Today was the last official day of the 2010 Olympics and Paralympics (and the free stuff events around the city). Vancouver has graciously received visitors from all over the world and the city has a few new ‘green’ buildings, a important transportation line/link, and progressive ideas for the future. From the Richmond Olympic Oval, the Canada Line, to reviving downtown with pedestrian friendly boulevards and cityscapes and the innovative Olympic Village, hopefully the changes to the city from the Olympics has improved things in the city for visitors and locals alike.
But there are still short and long-term issues that Vancouver faces pre and post Olympics (i.e. Vancouver still has lots of issues re: social housing, poverty, and crime/drugs, as well as native/aboriginal rights). If you don’t believe me, you can find the “other side of to Olympic coin” by reading the news and reports on a number of website including “Resist 2010” and “2010 Vancouver Olympic Protest Reporting“.
Personally I had a great time and was glad to have made it back to Vancouver for a bit of Olympics… The city of Vancouver is a progressive place with lots of things happening in the mainstream and at the periphery. If you dig a little deeper, you’ll find that the city is a dynamic place full of passion not only embracing and inviting visitors to come and enjoy Canada’s westcoast lifestyle, but also igniting and leading the way for social justice.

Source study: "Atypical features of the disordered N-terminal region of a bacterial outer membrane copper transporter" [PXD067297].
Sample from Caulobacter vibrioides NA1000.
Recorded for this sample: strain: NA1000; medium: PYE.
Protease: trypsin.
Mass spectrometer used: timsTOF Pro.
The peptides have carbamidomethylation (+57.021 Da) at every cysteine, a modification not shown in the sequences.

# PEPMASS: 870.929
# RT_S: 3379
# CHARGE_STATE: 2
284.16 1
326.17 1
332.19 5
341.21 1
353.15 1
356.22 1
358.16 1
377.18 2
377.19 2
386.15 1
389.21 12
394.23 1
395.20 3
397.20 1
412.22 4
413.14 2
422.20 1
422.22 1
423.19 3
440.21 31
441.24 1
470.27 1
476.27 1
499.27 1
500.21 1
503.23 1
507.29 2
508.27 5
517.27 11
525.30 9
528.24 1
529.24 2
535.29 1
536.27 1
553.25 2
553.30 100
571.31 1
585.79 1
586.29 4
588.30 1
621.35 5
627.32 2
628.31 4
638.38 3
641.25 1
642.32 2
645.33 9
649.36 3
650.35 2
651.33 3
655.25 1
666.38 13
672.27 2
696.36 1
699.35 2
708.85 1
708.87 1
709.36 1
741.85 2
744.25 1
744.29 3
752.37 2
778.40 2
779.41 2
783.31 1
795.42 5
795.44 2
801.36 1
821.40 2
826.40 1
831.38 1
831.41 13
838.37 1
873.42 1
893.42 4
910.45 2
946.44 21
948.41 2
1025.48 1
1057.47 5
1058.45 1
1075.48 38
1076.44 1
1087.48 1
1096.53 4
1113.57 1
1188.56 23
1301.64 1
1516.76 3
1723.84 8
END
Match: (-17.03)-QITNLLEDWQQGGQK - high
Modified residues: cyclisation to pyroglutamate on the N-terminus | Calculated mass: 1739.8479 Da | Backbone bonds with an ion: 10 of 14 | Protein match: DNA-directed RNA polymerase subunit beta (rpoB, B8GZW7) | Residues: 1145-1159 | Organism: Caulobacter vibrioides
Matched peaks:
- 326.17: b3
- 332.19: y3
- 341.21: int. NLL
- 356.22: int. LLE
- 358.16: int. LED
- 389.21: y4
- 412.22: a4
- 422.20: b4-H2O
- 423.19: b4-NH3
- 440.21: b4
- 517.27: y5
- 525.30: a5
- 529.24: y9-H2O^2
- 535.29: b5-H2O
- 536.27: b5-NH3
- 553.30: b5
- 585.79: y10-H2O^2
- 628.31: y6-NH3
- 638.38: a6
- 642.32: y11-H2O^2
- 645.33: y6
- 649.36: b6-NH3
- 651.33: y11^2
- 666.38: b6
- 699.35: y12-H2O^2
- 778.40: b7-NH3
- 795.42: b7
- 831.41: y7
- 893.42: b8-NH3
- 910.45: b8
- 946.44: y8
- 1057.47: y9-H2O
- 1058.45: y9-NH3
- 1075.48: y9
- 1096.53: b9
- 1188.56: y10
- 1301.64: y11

Some photos from today’s walk downtown to soak up the Olympic atmosphere before it all gets taken down…
A lot of new Canadian coins were introduced to commemorate the 2010 Olympics
The Olympic Line tram goes back to Belgium after the Olympics
Posters and banners promoting Canada are all over the city
Free events at the Vancouver Art Gallery
Pin trading was a important side event and relationship builder during the Olympics
One of the more popular venues to visit
Trading for new Olympic coins by the Royal Canadian Mint
People lining up to trade coins at the Vancouver Public Library
Just got back to Vancouver a couple of days ago and was able to catch a little Olympic fever. Yes, I’m a couple of weeks too late for the main event, but the Paralympic Games will be starting soon.Â I was in downtown Vancouver yesterday and even though weather wasn’t the greatest (i.e. rain, rain and more rain), the fever was building for the paralympics. After getting off the skytrain I was lucky enough to see the olympic torch pass by.Â Here are some photos while I tried to chase down the torch.
Canada comes out of the Vancouver 2010 Winter Olympics with the most number of gold medals of any country! Even though I couldnâ€™t catch most of the games while I was in Bangkok, I was glad to catch the biggest gold medal won during these games â€“ Canadaâ€™s 3-2 overtime victory over the USA in menâ€™s hockey.
Just because Vancouver had the Olympic closing ceremony, thereâ€™s still more on the scheduleâ€¦ the Paralympics will also be in Vancouver from 12-21 March. You can keep track of it all hereâ€¦ Go Canada Go!